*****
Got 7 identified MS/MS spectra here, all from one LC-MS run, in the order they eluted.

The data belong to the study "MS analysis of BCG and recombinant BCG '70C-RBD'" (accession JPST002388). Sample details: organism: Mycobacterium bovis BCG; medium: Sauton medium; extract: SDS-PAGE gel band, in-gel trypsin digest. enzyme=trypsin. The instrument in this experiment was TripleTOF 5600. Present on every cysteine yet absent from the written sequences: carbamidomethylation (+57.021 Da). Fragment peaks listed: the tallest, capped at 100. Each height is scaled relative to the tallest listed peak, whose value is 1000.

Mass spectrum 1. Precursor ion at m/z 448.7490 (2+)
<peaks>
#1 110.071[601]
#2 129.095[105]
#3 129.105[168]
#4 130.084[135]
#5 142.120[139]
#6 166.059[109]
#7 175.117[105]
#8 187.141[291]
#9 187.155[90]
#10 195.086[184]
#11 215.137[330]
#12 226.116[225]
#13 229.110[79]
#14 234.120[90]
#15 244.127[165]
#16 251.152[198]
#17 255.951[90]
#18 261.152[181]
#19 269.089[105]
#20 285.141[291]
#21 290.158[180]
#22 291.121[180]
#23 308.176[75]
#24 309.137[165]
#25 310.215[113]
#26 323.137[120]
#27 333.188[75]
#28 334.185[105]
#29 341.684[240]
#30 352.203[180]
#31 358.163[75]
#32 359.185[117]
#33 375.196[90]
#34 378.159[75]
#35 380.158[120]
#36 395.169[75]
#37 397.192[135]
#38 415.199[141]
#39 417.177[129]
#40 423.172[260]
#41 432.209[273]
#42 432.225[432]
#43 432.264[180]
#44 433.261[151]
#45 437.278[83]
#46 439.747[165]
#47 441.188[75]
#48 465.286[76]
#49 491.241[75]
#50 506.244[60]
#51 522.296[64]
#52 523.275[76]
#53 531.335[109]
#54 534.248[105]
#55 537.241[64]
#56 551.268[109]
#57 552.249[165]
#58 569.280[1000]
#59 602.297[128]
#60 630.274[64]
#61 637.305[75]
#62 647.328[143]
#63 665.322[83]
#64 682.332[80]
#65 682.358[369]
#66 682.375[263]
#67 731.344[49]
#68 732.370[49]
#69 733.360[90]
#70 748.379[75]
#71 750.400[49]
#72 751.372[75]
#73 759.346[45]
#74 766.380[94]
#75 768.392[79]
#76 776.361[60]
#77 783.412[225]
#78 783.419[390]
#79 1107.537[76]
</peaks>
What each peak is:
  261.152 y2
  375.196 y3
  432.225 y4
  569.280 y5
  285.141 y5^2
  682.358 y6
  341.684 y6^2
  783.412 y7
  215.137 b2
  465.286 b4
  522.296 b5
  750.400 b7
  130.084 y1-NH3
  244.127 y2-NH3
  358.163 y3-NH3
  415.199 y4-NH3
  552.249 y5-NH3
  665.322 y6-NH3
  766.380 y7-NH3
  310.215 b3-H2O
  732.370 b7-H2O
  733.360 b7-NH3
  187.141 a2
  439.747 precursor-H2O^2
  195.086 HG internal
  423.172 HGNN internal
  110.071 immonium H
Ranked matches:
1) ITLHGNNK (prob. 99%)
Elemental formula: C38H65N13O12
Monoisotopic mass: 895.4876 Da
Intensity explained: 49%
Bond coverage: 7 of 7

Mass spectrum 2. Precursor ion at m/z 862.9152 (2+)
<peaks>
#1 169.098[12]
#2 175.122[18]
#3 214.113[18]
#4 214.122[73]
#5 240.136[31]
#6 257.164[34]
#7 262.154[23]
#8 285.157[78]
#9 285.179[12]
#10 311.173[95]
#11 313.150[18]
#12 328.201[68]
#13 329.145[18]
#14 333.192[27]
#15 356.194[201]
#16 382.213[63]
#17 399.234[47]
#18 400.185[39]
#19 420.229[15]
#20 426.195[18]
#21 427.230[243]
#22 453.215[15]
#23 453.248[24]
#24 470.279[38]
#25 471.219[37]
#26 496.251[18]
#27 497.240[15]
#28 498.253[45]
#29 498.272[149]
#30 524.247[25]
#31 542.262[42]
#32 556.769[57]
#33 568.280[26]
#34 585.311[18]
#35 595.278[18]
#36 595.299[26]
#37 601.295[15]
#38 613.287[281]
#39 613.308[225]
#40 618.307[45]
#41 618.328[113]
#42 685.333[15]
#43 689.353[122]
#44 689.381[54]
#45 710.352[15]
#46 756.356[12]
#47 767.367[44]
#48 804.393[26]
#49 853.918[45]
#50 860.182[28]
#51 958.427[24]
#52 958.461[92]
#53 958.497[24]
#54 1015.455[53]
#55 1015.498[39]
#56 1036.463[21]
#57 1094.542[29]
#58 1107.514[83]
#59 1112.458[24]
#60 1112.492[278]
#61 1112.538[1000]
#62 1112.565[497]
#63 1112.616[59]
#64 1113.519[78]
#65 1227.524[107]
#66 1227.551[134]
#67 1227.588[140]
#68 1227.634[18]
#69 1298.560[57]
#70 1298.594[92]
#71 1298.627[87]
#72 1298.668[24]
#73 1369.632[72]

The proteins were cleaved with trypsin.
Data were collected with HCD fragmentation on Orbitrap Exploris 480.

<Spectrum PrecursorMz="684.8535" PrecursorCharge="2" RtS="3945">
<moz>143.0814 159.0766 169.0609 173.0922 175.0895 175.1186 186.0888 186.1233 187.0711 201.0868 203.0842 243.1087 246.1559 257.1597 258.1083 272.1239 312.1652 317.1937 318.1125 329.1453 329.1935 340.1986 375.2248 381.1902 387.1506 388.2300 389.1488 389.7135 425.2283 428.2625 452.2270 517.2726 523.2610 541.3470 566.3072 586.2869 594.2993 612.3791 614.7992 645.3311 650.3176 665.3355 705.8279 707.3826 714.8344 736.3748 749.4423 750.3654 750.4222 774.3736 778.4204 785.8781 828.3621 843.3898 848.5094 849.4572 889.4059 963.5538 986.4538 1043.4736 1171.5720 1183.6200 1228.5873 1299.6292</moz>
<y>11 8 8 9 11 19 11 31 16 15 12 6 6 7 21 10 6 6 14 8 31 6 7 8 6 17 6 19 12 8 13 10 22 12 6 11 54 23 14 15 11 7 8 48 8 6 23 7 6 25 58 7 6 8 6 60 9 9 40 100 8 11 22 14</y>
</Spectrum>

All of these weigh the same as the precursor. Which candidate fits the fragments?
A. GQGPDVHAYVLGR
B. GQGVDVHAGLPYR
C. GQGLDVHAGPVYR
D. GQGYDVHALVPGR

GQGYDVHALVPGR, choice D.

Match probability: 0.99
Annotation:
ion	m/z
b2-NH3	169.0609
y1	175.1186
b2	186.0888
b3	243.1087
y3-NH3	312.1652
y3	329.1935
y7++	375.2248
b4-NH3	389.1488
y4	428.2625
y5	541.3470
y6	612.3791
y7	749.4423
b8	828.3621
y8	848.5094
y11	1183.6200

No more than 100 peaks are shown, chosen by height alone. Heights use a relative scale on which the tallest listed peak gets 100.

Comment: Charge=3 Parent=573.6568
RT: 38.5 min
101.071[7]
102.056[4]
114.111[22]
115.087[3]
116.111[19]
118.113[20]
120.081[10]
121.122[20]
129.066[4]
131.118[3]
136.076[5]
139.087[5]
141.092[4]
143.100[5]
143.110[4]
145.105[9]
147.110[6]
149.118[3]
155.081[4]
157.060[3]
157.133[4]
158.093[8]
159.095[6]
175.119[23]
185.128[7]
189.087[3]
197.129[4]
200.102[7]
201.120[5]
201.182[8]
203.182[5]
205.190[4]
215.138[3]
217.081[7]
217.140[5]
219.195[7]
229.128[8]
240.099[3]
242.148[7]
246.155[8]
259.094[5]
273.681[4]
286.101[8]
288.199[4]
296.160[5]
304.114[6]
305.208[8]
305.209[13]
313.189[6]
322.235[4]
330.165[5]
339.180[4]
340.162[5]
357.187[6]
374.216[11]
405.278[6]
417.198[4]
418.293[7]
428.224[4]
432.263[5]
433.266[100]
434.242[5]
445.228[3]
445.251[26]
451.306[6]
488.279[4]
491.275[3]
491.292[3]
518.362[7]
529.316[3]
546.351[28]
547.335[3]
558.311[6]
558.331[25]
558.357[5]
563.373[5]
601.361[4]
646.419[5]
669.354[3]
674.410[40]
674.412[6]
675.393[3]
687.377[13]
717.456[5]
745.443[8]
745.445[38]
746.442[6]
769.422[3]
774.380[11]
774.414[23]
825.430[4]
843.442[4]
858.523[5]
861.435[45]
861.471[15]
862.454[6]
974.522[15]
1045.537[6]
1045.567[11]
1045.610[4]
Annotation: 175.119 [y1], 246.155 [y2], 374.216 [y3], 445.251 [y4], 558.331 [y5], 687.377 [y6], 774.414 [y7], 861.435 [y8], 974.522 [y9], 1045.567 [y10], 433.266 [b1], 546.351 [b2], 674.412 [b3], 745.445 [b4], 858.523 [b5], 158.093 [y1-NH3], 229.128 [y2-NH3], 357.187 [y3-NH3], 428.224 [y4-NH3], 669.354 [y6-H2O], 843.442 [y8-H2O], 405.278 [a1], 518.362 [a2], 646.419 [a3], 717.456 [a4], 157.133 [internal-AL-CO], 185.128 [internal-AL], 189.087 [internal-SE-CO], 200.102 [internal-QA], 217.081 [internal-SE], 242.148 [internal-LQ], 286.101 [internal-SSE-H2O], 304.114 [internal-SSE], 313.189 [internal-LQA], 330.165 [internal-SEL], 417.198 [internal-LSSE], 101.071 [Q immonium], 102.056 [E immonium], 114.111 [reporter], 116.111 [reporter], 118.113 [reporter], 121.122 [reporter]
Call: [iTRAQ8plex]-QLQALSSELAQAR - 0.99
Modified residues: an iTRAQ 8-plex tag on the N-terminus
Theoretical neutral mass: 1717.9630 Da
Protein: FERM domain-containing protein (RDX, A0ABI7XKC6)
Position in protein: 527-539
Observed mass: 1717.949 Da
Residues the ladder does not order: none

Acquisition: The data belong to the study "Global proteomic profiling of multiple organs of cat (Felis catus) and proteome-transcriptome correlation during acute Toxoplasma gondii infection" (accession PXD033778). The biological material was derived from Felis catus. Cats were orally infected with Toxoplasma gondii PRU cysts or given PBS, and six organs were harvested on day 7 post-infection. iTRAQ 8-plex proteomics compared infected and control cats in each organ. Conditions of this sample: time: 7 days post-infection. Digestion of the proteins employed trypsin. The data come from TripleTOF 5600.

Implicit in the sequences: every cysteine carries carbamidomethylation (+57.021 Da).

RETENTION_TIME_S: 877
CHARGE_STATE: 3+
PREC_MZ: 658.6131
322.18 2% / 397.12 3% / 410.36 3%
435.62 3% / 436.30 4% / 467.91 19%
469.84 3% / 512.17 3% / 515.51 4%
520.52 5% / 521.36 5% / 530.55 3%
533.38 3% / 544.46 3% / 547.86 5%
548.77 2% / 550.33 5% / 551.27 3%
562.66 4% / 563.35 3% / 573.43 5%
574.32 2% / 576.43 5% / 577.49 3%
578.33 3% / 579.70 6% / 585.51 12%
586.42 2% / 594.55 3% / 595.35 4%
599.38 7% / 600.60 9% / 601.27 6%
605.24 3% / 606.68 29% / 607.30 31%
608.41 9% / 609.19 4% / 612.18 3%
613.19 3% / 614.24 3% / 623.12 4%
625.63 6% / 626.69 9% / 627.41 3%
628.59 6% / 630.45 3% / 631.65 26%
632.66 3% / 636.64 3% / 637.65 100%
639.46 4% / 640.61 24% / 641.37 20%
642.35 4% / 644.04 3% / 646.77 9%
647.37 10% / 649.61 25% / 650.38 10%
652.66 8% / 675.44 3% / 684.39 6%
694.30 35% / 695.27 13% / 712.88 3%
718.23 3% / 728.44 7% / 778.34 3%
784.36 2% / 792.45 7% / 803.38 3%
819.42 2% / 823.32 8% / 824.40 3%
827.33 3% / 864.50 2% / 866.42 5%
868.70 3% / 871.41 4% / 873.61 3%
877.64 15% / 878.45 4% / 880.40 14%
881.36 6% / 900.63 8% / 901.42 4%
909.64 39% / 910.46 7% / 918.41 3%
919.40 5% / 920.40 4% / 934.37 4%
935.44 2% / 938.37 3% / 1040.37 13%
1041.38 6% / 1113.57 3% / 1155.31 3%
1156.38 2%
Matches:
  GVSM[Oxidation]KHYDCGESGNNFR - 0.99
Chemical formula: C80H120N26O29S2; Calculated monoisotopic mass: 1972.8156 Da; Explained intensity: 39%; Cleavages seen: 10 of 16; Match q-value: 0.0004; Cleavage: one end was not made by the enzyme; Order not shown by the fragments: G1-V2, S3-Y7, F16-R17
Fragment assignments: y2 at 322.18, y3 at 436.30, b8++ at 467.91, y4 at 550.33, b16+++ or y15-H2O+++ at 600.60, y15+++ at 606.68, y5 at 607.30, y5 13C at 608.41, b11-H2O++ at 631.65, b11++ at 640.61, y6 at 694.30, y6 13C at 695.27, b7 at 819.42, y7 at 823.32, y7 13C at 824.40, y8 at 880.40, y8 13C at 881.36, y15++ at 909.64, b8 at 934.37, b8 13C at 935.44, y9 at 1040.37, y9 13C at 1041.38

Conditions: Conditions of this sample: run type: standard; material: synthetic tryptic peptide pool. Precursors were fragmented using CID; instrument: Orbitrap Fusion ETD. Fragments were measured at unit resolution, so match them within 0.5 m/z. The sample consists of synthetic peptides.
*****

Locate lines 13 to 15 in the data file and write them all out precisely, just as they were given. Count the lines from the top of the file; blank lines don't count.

#9 187.155[90]
#10 195.086[184]
#11 215.137[330]